Ukraine, NATO defense spending likely to divide as Biden, leaders meet

Lithuania NATO Summit 75820

In a surprise move, Turkey on Monday dropped its objections to Sweden’s bid to join NATO, opening the way just hours ahead of a major NATO summit in Lithuania for the alliance to move forward with its second historic expansion in response to Russia’s ongoing invasion of Ukraine.

President Biden swiftly praised the development, which is likely over the coming months to see Sweden become NATO’s 32nd member nation, following Finland, which officially became a member in April. The decision by Turkish President Recep Tayyip Erdogan also removes what could have been a major divisive issue as the alliance tries to coordinate its response to the Russian war in Ukraine.

“This is an historic step which makes all NATO allies stronger and safer,” NATO Secretary General Jens Stoltenberg tweeted after the Monday evening meeting in Vilnius that produced the breakthrough. The formal timing is Sweden’s accession remains uncertain as it still must be approved by the Turkish parliament.

But Swedish Prime Minister Ulf Kristersson, who met with President Biden in Washington just last week to discuss his country’s stalled application, called Turkey’s decision a “very big step”, telling reporters in Vilnius,  “This feels very good. This has been my aim for a long time, and I believe we … took a very big step towards membership.”

The announcement came just as Mr. Biden and other NATO leaders were arriving Monday in the Lithuanian capital of Vilnius for a two-day summit that U.S. and European officials hoped would showcase deepening NATO unity in the face of Russia’s nearly 18-month-old invasion.

The war in Ukraine — and Kyiv’s hopes to one day join the Western alliance — are expected to dominate the summit that officially begins Tuesday, although a slate of other tricky issues will also be discussed, including whether an emboldened NATO should have its sights more broadly set on countering warming ties between Russia and China, as well as threats from Iran and even North Korea.

SEE ALSO: Turkey drops objection to Sweden’s NATO membership on eve of summit

While the prospect looms of a global division pitting those autocratic forces against the world’s biggest democratic security alliance, NATO sources say the focus in Vilnius will center on the more immediate reality that, despite the Ukrainian military’s surprisingly effective performance to date, there is still no end in sight to Russia’s 17-month-old invasion.

President Biden, resisting pressure at home and from some inside NATO to offer Ukraine immediate membership, is expected to call for an expansion of NATO training and equipment for Ukrainian forces. NATO leaders will also discuss how to bring Ukraine closer into the fold of the alliance without actually making it a member — a move Russian President Vladimir Putin has said would cross a red line.

Moscow, eager to exploit the NATO summit to distract from Russia’s failures in Ukraine, underscored the red line Monday: “Ukraine’s membership in NATO will have very, very negative consequences,” Kremlin spokesman Dmitry Peskov told reporters in Moscow, adding that “it will be an absolute danger, a threat to our country, which will require from us a sufficiently clear and firm reaction.”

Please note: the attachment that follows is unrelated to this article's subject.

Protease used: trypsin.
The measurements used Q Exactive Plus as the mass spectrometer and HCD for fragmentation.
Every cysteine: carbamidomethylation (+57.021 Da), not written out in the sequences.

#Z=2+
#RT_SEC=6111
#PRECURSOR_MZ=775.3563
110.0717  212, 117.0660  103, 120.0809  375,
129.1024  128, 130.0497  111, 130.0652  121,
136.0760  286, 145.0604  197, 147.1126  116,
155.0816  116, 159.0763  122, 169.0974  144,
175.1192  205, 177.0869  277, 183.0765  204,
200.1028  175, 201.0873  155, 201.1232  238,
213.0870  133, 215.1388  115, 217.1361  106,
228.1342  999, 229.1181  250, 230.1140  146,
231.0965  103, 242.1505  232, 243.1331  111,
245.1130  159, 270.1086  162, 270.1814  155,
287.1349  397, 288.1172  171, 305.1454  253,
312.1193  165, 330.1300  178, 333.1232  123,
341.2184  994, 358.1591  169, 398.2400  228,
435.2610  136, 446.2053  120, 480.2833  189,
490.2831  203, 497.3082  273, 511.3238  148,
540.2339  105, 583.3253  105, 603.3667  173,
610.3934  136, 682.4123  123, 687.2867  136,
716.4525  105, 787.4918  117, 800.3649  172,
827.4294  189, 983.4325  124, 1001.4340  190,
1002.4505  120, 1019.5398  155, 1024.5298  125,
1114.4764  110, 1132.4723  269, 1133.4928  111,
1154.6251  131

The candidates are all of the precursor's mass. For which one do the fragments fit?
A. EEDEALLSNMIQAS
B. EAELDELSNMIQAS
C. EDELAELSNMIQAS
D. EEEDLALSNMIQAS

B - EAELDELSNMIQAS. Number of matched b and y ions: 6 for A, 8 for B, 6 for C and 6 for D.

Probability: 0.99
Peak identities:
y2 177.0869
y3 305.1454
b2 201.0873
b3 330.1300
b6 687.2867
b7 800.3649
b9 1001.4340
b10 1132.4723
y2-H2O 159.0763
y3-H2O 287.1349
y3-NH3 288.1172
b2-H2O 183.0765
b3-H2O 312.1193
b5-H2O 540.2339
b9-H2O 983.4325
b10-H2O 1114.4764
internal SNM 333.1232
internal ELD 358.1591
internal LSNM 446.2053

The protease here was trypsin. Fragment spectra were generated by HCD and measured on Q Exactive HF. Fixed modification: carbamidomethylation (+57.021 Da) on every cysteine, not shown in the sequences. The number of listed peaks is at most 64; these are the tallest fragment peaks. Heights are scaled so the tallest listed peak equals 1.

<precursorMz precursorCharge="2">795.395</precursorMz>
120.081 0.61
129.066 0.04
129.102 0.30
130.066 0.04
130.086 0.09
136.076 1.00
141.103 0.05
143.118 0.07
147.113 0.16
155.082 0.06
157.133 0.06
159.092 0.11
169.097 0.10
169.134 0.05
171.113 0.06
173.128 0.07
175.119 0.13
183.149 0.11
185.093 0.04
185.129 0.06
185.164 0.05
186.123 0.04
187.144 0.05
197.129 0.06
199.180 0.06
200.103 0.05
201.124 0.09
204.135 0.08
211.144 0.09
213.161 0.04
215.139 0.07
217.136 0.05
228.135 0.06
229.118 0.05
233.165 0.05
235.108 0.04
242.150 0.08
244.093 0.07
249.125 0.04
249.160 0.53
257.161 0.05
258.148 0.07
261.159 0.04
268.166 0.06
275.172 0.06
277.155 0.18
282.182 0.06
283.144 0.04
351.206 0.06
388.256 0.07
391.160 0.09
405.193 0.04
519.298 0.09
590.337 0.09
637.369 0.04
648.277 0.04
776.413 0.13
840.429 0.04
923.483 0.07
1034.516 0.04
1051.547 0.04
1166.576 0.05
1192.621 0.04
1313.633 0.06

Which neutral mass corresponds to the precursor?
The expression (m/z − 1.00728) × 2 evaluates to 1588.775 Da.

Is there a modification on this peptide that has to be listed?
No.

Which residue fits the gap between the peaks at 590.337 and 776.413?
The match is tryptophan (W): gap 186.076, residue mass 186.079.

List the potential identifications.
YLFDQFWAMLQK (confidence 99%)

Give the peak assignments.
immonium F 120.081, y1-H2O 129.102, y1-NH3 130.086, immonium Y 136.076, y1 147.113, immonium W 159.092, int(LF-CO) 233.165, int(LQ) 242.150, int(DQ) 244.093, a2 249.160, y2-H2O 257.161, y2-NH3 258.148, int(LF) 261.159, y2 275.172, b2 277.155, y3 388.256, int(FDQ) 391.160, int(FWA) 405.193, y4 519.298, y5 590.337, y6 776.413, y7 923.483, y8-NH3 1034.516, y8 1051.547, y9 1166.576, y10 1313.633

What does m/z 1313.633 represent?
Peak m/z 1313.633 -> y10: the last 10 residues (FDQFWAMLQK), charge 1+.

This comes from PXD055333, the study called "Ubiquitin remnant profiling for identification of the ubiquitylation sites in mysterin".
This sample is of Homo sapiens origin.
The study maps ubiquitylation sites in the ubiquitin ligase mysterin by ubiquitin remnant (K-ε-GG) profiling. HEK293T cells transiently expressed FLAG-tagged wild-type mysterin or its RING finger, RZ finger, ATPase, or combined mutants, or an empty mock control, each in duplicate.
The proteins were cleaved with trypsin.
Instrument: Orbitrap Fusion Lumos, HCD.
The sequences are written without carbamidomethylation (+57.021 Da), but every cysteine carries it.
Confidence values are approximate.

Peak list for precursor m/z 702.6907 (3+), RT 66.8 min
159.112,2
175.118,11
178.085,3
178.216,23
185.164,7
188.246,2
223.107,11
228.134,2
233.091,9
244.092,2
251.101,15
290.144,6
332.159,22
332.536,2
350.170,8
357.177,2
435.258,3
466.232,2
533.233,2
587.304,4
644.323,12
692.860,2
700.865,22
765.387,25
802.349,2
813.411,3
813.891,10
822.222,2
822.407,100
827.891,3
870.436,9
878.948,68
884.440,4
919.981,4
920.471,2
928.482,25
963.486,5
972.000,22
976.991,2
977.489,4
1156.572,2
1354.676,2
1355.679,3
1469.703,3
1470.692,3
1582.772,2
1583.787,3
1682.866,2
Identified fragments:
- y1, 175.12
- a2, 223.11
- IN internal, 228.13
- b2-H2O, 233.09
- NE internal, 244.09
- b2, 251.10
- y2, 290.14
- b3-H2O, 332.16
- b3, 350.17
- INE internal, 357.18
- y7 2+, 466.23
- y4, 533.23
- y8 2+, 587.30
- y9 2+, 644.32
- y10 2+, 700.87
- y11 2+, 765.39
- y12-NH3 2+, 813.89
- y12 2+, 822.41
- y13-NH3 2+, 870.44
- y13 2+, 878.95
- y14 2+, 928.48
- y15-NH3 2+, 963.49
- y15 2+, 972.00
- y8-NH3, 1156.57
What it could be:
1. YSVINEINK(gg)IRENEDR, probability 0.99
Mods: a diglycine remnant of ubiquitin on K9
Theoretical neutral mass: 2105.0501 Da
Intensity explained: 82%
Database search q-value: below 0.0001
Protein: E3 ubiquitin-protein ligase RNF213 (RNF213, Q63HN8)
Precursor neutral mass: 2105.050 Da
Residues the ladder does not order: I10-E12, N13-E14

For the time being, NATO has signaled it is not ready to open formal membership talks with Ukraine. Allowing Kyiv in would require unanimous agreement among the alliance’s 31 member nations, and such unity has yet to materialize.

However, several members, including the United States, are openly arming and training Ukraine’s military to push Russian forces out of the country. And, officials say this week’s summit in Vilnius is likely to feature the official creation of a new “NATO-Ukraine Council.”

The council could become a forum for discussions on future Ukrainian membership. But its immediate focus would be more likely to center on how the U.S. and others can provide security guarantees for Kyiv to prevent Russia from invading again in the future.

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Internal tensions

While NATO hopes to project an image of unity over Ukraine in Vilnius, the alliance is dealing with a range of tensions internally. The announcement of a deal between Sweden and Turkey thus will be even more welcome.

NATO had struggled for months to reach an agreement on admitting Sweden, which would also require unanimous consent from member nations.  

Prior to Monday, Turkey’s Mr. Erdogan had stood in the way, arguing that Stockholm has a history of harboring Kurdish militants that Ankara views as terrorists and has imposed economic and other sanctions on Ankara for alleged past rights abuses.

In response, Sweden changed its anti-terror laws and lifted an arms embargo that it had in place on Turkey. But Mr. Erdogan had continued to hold out, with analysts saying the Turkish leader sought to use the Sweden issue to gain leverage over other powerful NATO members — most notably the United States — who’ve eagerly backed Swedish ascension.

Mr. Erdogan has reportedly sought upgraded F-16 fighter jets from Washington, as well as relief from U.S. sanctions leveled against Ankara over its purchase of advanced S-400 missile defense systems from Moscow before the Russian invasion of Ukraine.

In a surprise twist Monday, Mr. Erdogan publicly linked Turkey’s once-heralded pursuit of European Union membership to his current resistance to Sweden. Prior to departing for Vilnius, Mr. Erdogan said the EU should stop blocking Turkey’s entry before the Turkish parliament approves Sweden’s membership in NATO.

Hours later, Mr. Stoltenberg announced from Vilnius that Turkey was dropping its resistance to Sweden.